Flavors have come full circle, from purposeful to frivolous and back again. In nature, flavors entice animals to eat fruits and other plants to spread seed and obtain nutrients necessary for survival and reproduction.
Flavors also entice us – to eat wonderful things as well as foods that are good for us but maybe not so tasty. Throughout history, we’ve used added flavors to both spice up the menu and hide repugnant qualities of some foods and ingredients. Today we create new flavors as part of the highly valued art of culinary expertise.
Recent discoveries, or at least acknowledgements, indicate many flavors may double as unique and beneficial phytochemicals. With that realization, the art of flavoring took a great leap forward (or backward, depending on your view) toward its more natural roots, as an enticement to better nutrition. Look for this trend to continue throughout the new year; functional flavors are in.
The popularity of pomegranate shows no signs of abating, although its appearance in yogurt may be a first. Stonyfield Farm held a national popularity vote (28,000 votes were cast) late last year for new flavors, and the seedy fruit won. The new yogurt began appearing this month.
Flavor and function merge
“As more and more people become aware of environmental issues and safety concerns, there is a considerable and continuous shift toward natural products,” says Antoine Dauby, group marketing manager of Naturex Inc. (www.naturex.com), South Hackensack, N.J. “By focusing on making products that positively impact the health and well-being of consumers, the food industry is increasingly calling for natural ingredients.”
Dauby also says consumers desire experiences, not just tastes. As a result, “Our industrial customers seek high-quality plants from geographically diverse areas, including Asia, South America, North Africa and elsewhere. The interest in flavor extractfs is driving the demand for a broader range of plants than ever before.”
He noted growing demand for his company’s tamarind and ginger extracts in 2008, which he expects to continue into 2009.
Attractive combinations of health benefits and exotic tastes constitute a trend expected to thrive in the New Year. “We have seen the rise of acai and pomegranate, even in combination, as this year’s flavor,” says Rodger Jonas, vice president of technical sales at PL Thomas (www.plthomas.com), Morristown, N.J. “We believe acerola, camu-camu and especially baobab will be the upcoming flavors.”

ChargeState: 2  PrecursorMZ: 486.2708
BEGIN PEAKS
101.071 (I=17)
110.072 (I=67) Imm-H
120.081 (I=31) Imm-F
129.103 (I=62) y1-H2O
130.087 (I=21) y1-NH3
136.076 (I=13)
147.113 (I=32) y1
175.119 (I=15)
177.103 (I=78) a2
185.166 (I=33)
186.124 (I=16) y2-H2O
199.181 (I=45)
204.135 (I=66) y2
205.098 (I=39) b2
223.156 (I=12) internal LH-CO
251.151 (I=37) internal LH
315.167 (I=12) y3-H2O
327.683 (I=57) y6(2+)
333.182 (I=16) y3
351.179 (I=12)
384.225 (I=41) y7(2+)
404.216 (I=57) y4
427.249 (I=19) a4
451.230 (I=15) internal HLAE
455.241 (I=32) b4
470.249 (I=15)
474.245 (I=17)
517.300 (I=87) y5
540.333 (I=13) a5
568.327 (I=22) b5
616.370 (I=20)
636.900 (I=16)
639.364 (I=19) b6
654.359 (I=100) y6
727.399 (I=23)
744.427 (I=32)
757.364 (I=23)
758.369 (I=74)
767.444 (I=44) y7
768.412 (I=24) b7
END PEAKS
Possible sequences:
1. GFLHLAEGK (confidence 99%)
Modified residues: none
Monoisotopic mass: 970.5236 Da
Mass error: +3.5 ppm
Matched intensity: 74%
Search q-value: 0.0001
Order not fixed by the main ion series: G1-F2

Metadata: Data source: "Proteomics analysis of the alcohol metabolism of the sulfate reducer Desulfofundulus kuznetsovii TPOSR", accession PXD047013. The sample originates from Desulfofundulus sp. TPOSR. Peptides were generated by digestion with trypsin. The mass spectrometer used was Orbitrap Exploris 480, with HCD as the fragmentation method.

Camu-camu fruit from the Amazon rainforest in Brazil and Peru has an extraordinary amount of natural vitamin C, about 2g per 100g of fruit. Baobab fruit, native to Madagascar, mainland Africa and Australia, is rich in vitamin C and calcium and may act as a natural anti-inflammatory as well as an antioxidant.
“These ingredients offer unique flavors and colors,” continues Jonas. “I have begun to develop botanical blends that offer mixed flavors and benefits that target specific areas for functional foods. We now have a line of unique ingredients that offer the opportunity to attack a specific nutritional benefit from multiple mechanisms at the same time.
“The clinical science combined with a more usable functional extract allows natural ingredients to make more of an impact in the health and wellness sector while still providing flavor and color,” he adds. “You now have flavor and claims combined,”
Functional, flavor and tradition
Traditional flavors and functional foods are a perfect match, as often the hidden driver behind traditional dishes is health. It’s no coincidence that grains and beans, which are complementary sources of amino acids, are the center of countless ethnic dishes. The same is true of many flavors.
Heat may provide a time-honored punch to many dishes, but capsaicin, the anti-inflammatory functional compound, delivers the heat. Ginger, curry, garlic and peppers are at the heart of many ethnic cuisines. All are rich in functional compounds. Our drive to eat flavorful foods is nearly impossible to tease out from an instinct for health.
“Authentic ethnic cuisines remain popular as more countries are added to the ever-growing list of global tastes available to consumers,” says Sheri White, marketing manager for the sweet segment at Cargill Flavor Systems (www.cargill.com), Wayzata, Minn. “Consumer palates continue to become more sophisticated and adventurous.